Maritime Data Network Announces Computerized Charter Fixtures Library

A newly developed, computerized system— designed to provide shipbrokers, charterers, and shipowners around the world with instant, timely, and accurate information reflecting the constantly fluctuating charter fixtures market — has been announced by Maritime Data Network, Ltd. (MARDATA), Stamford, Conn.

The system, the "Charter Fixtures Library," is part of MARDATA's Marine Information Service which is offered on a global scale for the benefit of the marine transportation industry. MARDATA is an international firm owned by Lloyd's Register of Shipping, Lloyd's of London Press Ltd., Marine Management Systems Inc., and others.

Eugene D. Story, MARDATA's president, said the Charter Fixtures Library is considered to be one of the most important of several library systems either presently in operation, or being prepared, by the Stamford- headquartered company.

Instant Research Capability "The Charter Fixtures Library is unique in that it is the only computerized data file of its kind available to the maritime community.

The new system will eliminate the need for extensive, costly manual research through publications," Mr. Story stated.

The data, which originates with shipowners, brokers, charterers, and various news services in the U.S., Europe, and the Far East, includes vessel name, deadweight, cargo, charterer, period, load area, discharge area, rates, and dates. The Library file is updated on a daily basis.

Historically, he explained, the charter market had always reflected "word-of-mouth" negotiating and reporting between shipbrokers, charterers, and vessel owners. He commented that "a shipowner, naturally, tries to get the most for the use of his vessel, while a charterer seeks the best possible deals for moving his cargoes." The price agreed upon is governed by supply and demand as in the stock market.

Time Lag Reduced Mr. Story cited the time lag before reported charter fixtures information is published in the industry's publications, pointing out that MARDATA's service aims to reduce this interval substantially to provide subscribers with information almost as fast as it is reported.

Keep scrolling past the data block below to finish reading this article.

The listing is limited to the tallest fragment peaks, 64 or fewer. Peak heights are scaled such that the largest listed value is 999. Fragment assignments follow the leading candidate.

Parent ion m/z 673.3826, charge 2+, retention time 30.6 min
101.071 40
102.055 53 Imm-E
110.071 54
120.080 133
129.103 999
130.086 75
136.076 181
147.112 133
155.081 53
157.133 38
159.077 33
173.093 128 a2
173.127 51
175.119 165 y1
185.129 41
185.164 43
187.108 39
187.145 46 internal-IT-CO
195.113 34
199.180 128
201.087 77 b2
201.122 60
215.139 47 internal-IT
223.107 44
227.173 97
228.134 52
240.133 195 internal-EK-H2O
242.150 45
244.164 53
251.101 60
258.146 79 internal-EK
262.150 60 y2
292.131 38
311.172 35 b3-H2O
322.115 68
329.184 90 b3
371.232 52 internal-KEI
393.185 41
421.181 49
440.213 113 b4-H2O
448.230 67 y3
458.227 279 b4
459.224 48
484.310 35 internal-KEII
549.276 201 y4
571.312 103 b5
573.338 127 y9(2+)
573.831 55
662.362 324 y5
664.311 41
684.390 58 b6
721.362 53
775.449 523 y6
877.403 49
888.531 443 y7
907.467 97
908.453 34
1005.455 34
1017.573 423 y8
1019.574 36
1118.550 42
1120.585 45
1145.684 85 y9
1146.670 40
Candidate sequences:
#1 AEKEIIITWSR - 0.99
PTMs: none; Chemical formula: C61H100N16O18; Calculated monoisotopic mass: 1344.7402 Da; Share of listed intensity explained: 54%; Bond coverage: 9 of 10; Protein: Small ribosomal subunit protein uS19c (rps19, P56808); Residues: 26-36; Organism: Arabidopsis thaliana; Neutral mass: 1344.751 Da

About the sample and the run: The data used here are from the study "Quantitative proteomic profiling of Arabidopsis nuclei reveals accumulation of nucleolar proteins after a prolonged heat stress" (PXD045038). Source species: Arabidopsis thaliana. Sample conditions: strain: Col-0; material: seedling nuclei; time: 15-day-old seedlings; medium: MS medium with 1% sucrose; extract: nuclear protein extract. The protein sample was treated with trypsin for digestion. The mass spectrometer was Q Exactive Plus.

MARDATA's personnel will begin the day by listing charter fixtures as they are reported in London, with their counterparts in New York and Tokyo continuing the procedure as these markets become active.

Pointing to time zone differences, he said that by the time the business day begins in New York City, five or six hours of data will already have been collected and filed in the Library's system.

Simultaneously, as the business day closes in New York at 5 p.m., MARDATA's Tokyo office, where the time is 6 a.m., will take over the task of monitoring the data. Their job will be to verify the accuracy of the data input that day and make necessary corrections, referring to telexes and oral reports received from brokers.

Practical Applications Seen Shipowners and charterers using the Charter Fixtures Library will be able to obtain immediate reports on what ships have been reported as fixed in the market, the kinds of commodities being transported, and the freight rates for different trades.

For brokers, he declared, the Library represents the fastest means of collecting, in an organized manner, vast amounts of information on charter fixtures.

"The system can be quite useful to assess the market and make projections for their clientele," he added.

GE's Mark III Network MARDATA's service, which utilizes GE's Mark III Network for global transmission, enables the subscriber using a keyboard terminal in his own office to access—in a local phone call—a master computer for desired information. Link-up between the continents is via communication satellites.

Where local tie-line service is not yet available, the system may be accessed through telex, thereby making the service available virtually anywhere in the world.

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